Bacon. Crispy. Crunchy. Delicious.

Is there any dish that can’t be improved by its presence?

Bacon may be the most controversial and beloved food in existence. In the wake of the paleo dietary movement and a shift in the way our country views dietary fat intake, bacon has become the “little cheat food that could”.

Bacon is made from pork belly and contains high levels of both monounsaturated and saturated fats. Bacon also contains oleic acid, found in other healthy fats like olive oil. The ratio of different fats in the diet, genetics, and lifestyle choices all contribute to how much saturated fat we can consume for optimal health.

While bacon may not be so bad for you after all, you have to be choosy. Consider the quality of the pork and the processing it undergoes during curing. The process generally involves curing cuts of pork belly with salt and sugar, then applying heat through a smoking process. There is also generally the application of some form of nitrates or nitrites to help preserve quality and appearance of the bacon.

When selecting your bacon product, focus on where the pork came from and how it was raised. The best brands will be pasture or humanely raised and organic. The ingredient list should be short and not too sweet. That means pork, water, sea salt, and a small amount of sugar in the form of brown sugar or maple syrup. If you see a long list of preservatives and words you don’t recognize, steer clear (true for all foods!)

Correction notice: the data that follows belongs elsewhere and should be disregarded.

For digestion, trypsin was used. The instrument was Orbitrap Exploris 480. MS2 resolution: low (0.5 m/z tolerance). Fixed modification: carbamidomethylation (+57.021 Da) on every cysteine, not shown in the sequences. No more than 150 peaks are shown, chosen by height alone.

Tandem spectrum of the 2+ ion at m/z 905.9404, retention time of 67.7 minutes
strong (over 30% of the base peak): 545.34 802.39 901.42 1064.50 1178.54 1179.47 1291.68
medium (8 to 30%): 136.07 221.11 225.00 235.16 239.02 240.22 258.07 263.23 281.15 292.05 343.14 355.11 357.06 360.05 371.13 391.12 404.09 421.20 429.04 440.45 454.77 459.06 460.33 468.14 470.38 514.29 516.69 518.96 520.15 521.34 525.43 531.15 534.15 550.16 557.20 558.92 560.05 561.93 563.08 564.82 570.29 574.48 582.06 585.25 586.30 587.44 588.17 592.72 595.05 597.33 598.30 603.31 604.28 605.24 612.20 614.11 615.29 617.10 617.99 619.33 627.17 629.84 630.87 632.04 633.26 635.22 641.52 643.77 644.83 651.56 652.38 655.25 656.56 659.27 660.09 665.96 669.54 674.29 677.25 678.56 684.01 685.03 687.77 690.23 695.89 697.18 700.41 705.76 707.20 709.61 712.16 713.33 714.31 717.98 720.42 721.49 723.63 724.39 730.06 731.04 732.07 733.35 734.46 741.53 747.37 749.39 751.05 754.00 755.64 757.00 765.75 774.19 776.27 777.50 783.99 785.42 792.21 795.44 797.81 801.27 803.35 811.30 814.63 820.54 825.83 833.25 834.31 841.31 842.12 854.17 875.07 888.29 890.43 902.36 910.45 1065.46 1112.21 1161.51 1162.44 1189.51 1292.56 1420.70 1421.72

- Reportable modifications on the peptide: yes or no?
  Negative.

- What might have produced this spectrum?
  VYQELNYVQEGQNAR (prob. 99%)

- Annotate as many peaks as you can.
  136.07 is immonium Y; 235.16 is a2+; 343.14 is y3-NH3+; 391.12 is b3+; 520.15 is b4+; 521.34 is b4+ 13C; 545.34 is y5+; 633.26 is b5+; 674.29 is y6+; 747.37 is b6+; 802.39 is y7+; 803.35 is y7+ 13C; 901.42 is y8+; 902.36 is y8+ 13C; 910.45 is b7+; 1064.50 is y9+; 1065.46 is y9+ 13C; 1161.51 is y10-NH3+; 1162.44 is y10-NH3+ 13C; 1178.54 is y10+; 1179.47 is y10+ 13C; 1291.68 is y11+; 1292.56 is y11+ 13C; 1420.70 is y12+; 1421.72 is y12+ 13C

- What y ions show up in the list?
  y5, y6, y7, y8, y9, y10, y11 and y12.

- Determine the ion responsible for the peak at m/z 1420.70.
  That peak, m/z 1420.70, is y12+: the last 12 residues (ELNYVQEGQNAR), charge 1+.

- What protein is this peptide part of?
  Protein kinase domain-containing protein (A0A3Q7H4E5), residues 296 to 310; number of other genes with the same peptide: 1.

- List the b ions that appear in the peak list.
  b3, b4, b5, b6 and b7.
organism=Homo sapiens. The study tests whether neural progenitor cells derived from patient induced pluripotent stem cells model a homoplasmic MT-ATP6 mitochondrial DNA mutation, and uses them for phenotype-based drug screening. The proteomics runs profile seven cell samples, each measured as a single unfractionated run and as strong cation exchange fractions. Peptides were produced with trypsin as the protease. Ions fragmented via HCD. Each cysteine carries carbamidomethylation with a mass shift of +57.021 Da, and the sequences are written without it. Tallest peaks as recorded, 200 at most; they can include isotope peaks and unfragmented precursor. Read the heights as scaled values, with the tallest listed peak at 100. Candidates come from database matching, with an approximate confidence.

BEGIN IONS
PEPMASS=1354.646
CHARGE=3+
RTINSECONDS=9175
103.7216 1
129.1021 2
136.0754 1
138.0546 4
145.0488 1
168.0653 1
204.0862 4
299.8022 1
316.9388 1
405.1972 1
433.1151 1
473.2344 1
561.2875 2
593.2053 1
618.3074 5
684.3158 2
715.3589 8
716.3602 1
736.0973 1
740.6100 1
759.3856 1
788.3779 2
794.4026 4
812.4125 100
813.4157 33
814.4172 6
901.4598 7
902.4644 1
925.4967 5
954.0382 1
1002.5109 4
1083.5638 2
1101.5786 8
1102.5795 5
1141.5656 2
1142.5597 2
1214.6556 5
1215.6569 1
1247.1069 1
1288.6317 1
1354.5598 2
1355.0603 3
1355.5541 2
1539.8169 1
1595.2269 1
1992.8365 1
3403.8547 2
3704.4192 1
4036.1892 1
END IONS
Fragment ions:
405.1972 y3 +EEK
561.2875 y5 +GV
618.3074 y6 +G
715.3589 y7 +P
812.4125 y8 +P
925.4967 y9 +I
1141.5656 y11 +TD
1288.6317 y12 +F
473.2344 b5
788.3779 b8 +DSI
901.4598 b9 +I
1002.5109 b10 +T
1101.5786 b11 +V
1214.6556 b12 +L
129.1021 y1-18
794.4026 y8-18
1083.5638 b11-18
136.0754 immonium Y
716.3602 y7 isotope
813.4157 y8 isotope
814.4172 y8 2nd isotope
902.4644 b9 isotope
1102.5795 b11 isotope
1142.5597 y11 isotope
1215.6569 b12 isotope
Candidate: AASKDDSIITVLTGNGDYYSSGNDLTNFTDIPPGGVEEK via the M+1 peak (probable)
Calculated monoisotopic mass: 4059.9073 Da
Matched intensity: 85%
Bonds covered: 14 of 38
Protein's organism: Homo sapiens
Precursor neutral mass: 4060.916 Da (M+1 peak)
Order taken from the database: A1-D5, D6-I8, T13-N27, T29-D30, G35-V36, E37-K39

Finally, some brands will use different sources of nitrates, and even if the brand claims to be nitrate free it will often contain an ingredient like celery powder which has naturally occurring nitrates. Nitrates can convert to a carcinogenic compound known as “nitrosamines” under high temperatures. If you like your bacon crispy, then you increase the chance of consuming these compounds. Our body blocks the effects of these carcinogens in the presence of Vitamin C, so grab a slice of orange or grapefruit with your bacon to play it safe!

Follow these guidelines and you’ll be sure to enjoy your “healthy” vices in the most appropriate ways possible. If you have questions about nutrition and how other dietary and lifestyle choices are affecting your training we can help! Just email to schedule time with our Nutrition Coach, who can help you create a personalized diet plan to fuel the best you possible!